Cát Tiên lies just a four- or five-hour drive north of Ho Chi Minh City. It’s one of the most undisturbed areas of nature in southern Vietnam, a place where dense forests and jungle give way to slowly meandering rivers and calm lakes. Tents can be set up or rented in a designated camping center near the park headquarters on the forests eastern edge. If you decide to bring your own, the cost for setting it up is 50,000 VND, while renting one from the park will be 200,000 VND. The campsite is clean and grassy and there’s a nice restaurant just minutes away.
Neither an official campsite nor a designated park, the banks of the Saigon River, winding northwest toward Cambodia, are a great place for adventurous travelers to set up camp and spend a night out under the stars. There are a number of nice, quiet spots all the way from Saigon to the border; however, the best may be where forests open up in Tay Ninh Province. Those looking to explore should head north on the QL13 before turning onto the DT744. Follow the river as closely as possible and keep your eyes peeled for grassy or forest areas to set up camp. The region is best explored by motorbike.
There’s something refreshing about the smell of pine forests in brisk air. The area around Dalat is overrun with it. For off-the-beaten-path travelers, crisscrossing through southern Vietnam, this region is hard to beat. Concrete mayhem has long faded in the rear view mirror, smog has dissipated and the sounds of nature replace the buzz of motorbikes. Those looking for a truly wild experience should head north from Dalat along DT722 into the woods. Set up camp wherever you find a bit of a clearing and relax in the clean air.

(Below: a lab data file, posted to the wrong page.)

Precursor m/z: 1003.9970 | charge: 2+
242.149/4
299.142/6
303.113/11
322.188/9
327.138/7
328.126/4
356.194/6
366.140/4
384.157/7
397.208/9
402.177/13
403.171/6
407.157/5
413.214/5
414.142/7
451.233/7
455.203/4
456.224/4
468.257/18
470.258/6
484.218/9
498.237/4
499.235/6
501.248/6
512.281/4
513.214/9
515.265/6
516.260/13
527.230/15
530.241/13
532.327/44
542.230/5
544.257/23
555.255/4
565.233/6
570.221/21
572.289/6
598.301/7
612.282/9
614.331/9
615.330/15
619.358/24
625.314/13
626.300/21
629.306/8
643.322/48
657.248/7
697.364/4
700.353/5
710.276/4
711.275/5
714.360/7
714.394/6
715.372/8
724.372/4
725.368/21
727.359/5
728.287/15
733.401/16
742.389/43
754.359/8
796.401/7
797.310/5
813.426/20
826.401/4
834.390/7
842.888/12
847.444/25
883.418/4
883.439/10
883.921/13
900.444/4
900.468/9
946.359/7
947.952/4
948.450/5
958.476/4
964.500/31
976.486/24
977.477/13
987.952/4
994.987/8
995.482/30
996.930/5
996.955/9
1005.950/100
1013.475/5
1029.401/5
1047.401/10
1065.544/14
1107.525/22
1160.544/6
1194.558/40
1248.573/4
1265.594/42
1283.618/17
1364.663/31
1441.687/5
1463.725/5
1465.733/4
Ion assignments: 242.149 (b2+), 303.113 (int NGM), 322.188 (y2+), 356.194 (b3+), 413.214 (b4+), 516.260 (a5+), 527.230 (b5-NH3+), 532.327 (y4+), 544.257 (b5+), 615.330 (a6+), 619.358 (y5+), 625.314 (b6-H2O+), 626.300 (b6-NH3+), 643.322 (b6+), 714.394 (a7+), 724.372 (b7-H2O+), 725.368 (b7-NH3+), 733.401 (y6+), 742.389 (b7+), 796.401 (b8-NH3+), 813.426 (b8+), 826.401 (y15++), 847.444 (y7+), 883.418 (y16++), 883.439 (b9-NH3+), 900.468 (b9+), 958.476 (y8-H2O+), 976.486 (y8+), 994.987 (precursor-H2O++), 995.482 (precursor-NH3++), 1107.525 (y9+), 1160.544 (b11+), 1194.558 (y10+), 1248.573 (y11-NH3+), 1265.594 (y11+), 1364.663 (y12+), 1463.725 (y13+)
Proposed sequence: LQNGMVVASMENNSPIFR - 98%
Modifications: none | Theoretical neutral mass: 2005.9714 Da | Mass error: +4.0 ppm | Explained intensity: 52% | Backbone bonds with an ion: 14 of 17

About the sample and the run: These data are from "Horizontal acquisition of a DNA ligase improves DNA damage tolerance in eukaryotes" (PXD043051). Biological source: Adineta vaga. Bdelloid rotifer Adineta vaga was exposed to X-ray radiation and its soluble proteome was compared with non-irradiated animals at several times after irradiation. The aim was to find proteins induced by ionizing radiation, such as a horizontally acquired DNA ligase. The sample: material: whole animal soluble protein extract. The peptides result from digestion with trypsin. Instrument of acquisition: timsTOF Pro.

Coco Beach is one of the most interesting and in turn well-traveled seaside destinations in southern Vietnam. From Saigon, the white sand shoreline of this hip hangout spot can be reached in three hours by bus or four by motorbike. The ever growing grounds include colorful beach huts, larger ocean front bungalows, luxury tents, and smaller normal tents. Beach parties, bean bag chairs, and drinking games are the norm. Surfboards and California decor don ancient VW Bugs half buried in the sand. The clientele is a mix of Western backpackers and young Vietnamese. Tents can be rented from 200,000 VND.
Sao Biển is a beautiful little beachfront resort that looks out onto Cam Ranh Bay from a rocky jut of land. Hammocks hang inches above the sea and wooden lounge chairs recline along the sand. There’s a nice restaurant that offers affordable Vietnamese food and some great seafood. For accommodation, guests can rent bungalows, basic a-frame huts, or set up their own tents on the sand. As the rules at Sao Biển seem to be in a constant state of flux, it’s important to check with reception before setting up a tent as rates and regulations may change.